Other photography gear
Serious about making the most of your angling shots? If you are, then you will want to consider the right accessories. Lenses and tripods are the two most common. Here we’ll look at the most popular types and what they can be used for:
The four main types of camera lens:
- Normal: A lens that will simply see things in the same way a human eye would. They come in 35-50mm sizes and are the most popular type. They are best for simple images of one particular subject, or for travel pictures.
- Macro: This type of lens is the best one to choose to get a life size image of a smaller object. Ideal for taking close up shots of wildlife and plants.
- Telephoto: A lens that is greater than 100mm, but typically between 50-100mm. Used to shorten the depth of field and highlight the main subject of a photo, such as an insect or a bird, and to keep the background slightly out of focus.
- Wide angle: Perfect for landscape photography, this type of lens allows a 180 degree view of your scene and can capture images in instances where you may not be able to move any closer towards the subject of the photo.
Tripods are ideal if you want to get the most stability in your images. They’re also used to elevate the camera, enabling you to take photos from a wider range of angles. With your hands free, you’ll have more control over the composition of your photo. It will also allow you to take your time to shoot the image.
Photographyblog.com reckon a tripod is an essential bit of kit for this kind of photography, saying:
“A tripod is key in getting great nature shots as you can be waiting around for hours for animals to make an appearance that might only last a few seconds, so you need to be ready”
They’re an added plus if you’re using a telephoto lens, which can be difficult to steady due to their longer focal length.
Remote release triggers
Any type of camera work that involves longer exposures, such as landscape work might be better achieved by using a remote release timer. Paul Garner says that although most cameras have a basic countdown timer built in, he prefers a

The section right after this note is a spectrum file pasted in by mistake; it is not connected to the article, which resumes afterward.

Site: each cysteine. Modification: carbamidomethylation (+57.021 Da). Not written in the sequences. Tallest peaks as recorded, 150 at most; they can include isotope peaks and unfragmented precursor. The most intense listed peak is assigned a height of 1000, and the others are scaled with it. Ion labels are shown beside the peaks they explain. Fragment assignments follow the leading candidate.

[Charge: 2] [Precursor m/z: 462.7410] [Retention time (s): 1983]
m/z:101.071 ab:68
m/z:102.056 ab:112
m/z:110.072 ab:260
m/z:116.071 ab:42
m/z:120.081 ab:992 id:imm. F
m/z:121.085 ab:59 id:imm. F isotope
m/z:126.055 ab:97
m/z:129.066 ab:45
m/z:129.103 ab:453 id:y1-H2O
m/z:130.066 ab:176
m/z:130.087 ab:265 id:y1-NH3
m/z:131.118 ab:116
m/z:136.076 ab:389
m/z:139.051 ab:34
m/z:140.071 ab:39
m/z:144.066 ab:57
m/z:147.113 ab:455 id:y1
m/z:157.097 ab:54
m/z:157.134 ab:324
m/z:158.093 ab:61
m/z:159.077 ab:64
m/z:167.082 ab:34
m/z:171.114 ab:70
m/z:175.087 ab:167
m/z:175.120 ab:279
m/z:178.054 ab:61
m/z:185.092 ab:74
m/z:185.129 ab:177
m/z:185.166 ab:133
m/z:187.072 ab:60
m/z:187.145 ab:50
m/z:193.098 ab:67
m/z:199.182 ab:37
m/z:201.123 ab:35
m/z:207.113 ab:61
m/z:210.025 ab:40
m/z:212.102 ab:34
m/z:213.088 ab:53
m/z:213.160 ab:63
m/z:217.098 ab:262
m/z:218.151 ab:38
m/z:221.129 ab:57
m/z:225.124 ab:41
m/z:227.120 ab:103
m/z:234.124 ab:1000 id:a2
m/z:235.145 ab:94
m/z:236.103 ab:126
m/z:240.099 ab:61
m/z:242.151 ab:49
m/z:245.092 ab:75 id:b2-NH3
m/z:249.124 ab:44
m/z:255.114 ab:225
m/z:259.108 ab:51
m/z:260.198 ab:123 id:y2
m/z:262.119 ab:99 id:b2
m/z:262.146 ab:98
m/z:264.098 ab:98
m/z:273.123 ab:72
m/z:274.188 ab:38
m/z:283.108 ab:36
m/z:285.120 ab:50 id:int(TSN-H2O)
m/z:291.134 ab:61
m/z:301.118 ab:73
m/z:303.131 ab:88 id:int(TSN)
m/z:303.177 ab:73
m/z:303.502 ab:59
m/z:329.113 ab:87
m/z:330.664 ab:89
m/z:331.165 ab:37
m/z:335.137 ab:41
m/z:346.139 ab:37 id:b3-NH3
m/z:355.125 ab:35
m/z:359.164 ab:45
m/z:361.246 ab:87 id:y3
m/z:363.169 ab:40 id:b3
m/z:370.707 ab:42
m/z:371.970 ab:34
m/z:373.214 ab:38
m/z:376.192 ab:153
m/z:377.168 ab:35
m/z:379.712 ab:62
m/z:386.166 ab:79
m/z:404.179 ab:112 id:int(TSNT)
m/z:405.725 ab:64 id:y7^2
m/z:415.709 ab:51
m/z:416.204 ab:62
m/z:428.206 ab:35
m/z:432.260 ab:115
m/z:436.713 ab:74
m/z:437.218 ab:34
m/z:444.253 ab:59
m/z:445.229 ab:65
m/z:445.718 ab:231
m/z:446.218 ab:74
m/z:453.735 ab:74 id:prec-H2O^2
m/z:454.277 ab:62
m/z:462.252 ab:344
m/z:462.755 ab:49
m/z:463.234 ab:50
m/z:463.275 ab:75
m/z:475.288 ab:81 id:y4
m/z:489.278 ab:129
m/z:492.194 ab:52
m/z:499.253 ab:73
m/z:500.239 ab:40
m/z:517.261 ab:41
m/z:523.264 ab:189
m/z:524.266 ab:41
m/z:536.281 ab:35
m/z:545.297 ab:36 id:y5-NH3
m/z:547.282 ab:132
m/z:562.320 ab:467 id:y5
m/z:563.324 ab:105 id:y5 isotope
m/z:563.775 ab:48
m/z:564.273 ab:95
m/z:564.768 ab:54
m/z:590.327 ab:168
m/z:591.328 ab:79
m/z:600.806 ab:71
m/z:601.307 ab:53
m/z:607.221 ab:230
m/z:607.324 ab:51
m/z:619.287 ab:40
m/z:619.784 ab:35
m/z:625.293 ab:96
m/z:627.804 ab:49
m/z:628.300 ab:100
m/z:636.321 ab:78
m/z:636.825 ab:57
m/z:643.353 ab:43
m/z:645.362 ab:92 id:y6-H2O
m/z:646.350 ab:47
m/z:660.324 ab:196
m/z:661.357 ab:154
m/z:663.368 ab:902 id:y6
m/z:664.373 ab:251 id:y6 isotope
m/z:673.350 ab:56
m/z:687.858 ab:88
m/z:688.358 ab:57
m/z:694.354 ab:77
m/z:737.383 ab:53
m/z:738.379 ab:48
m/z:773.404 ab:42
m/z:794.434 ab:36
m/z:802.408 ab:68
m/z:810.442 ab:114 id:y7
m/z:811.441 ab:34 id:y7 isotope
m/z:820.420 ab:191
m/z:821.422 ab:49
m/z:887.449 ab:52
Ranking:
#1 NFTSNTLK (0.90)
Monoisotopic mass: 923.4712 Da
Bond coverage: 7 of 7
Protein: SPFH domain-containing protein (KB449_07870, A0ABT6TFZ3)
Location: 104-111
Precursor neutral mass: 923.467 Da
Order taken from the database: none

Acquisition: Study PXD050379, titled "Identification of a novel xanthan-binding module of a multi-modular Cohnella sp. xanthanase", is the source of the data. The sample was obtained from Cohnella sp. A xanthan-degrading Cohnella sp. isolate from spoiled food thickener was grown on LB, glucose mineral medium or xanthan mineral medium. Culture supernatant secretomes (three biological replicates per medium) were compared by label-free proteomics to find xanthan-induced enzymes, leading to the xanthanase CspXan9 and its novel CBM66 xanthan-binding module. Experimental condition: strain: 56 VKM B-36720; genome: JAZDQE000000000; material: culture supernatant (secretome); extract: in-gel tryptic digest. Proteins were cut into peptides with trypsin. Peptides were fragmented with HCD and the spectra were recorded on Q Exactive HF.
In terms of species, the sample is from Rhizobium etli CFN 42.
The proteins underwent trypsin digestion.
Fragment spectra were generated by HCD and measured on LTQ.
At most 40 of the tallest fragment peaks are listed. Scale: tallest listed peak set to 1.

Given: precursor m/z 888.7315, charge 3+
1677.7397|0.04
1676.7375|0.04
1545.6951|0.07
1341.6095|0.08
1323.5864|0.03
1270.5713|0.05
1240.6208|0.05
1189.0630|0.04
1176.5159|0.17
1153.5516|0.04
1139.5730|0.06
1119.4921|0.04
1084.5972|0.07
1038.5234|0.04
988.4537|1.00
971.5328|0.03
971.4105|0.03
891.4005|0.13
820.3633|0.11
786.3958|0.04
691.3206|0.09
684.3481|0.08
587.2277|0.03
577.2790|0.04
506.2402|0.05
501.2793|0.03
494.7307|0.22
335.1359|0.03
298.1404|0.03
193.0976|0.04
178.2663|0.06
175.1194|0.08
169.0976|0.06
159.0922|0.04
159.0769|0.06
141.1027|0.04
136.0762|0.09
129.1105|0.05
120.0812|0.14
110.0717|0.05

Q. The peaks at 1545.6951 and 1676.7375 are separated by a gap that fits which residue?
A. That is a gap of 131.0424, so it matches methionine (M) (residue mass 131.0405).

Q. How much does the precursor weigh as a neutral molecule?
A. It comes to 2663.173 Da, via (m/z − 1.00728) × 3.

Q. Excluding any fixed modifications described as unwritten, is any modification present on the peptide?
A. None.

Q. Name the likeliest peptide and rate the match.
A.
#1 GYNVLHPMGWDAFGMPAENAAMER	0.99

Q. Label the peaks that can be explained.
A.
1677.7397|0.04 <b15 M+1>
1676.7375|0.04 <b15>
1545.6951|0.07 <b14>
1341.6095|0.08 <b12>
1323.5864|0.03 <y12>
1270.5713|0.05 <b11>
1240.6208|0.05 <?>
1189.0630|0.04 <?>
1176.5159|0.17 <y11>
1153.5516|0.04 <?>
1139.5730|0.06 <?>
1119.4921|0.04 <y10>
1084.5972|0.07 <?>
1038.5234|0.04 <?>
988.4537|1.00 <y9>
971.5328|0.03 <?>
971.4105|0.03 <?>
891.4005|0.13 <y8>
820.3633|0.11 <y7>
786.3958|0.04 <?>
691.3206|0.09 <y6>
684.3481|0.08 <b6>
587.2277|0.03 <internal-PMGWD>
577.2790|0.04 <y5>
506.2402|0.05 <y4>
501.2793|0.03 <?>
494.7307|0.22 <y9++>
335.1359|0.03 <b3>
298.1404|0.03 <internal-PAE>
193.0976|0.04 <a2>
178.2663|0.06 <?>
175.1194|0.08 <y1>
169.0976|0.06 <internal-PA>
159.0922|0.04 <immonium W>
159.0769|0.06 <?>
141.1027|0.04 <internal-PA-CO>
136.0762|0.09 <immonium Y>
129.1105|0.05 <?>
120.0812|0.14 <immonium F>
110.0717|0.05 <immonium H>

“…programmable self timer, or intervalometer, as I can set the number of shots that I want and the time between each one. You can pick these up for around £20, making them a great investment”
They’re not just for taking photos of landscapes. Think about using them for taking better shots of your catches too.
Spare batteries and memory cards
It pays to back up your work. After every snapping session, download and store your photos on a memory card, and if possible carry a couple of spares. They don’t need to be expensive brands, and generally 8Gb is enough spare storage.
The same should apply to batteries too. Paul Garner points out that “In cold weather batteries can run down very quickly, so it always pays to pack a spare or two, just in case”
Picture perfect results
Whether you’re a beginner or a seasoned pro, there’s always going to be something new to discover and try, to improve your technique, practice and get better results. Dominic Garnett adds a final point that just like fishing “you will only get good results if you put the effort into your pictures”. Dare to be different, be bold and experiment. Why not try some of our ideas and ensure that every angling trip has a perfect photo finish?
About our contributors:
We’ve been lucky enough to have had the help of some friendly and generous experts in producing this guide. We’d like to thank Dominic Garnett, Paul Garner and John Sutton for sharing their time, knowledge and expertise with us.
|Dominic Garnett is a bestselling writer, photographer and angling guide. Author of ‘Crooked Lines’, ‘Tangles with Pike’ and ‘Canal Fishing: a Practical Guide’, he has a portfolio of over 40,000 fishing photographs. With over 25 years of experience in the UK’s South Western waters, Dominic offers year-round guided fly fishing trips, which include high quality photographs of the day as well as top-notch expert advice.|
|Dr Paul Garner is a fishing writer, guide and photographer with keen interest in fishing ecology. His book, ‘Scratching the surface’ combines angling tales with accounts of his academic studies in freswater fisheries. Paul offers year-round guided fishing in his local area for novice anglers, and those who want to brush up their skills.|
|Freelance photographer John Sutton spent 30 years working with the Environment Agency and its predecessors, which gave him a deep understanding of many of the issues surrounding Britain’s waters. Now based in Hampshire, John has built up an extensive portfolio, and still works with the EA from time to time on media projects.|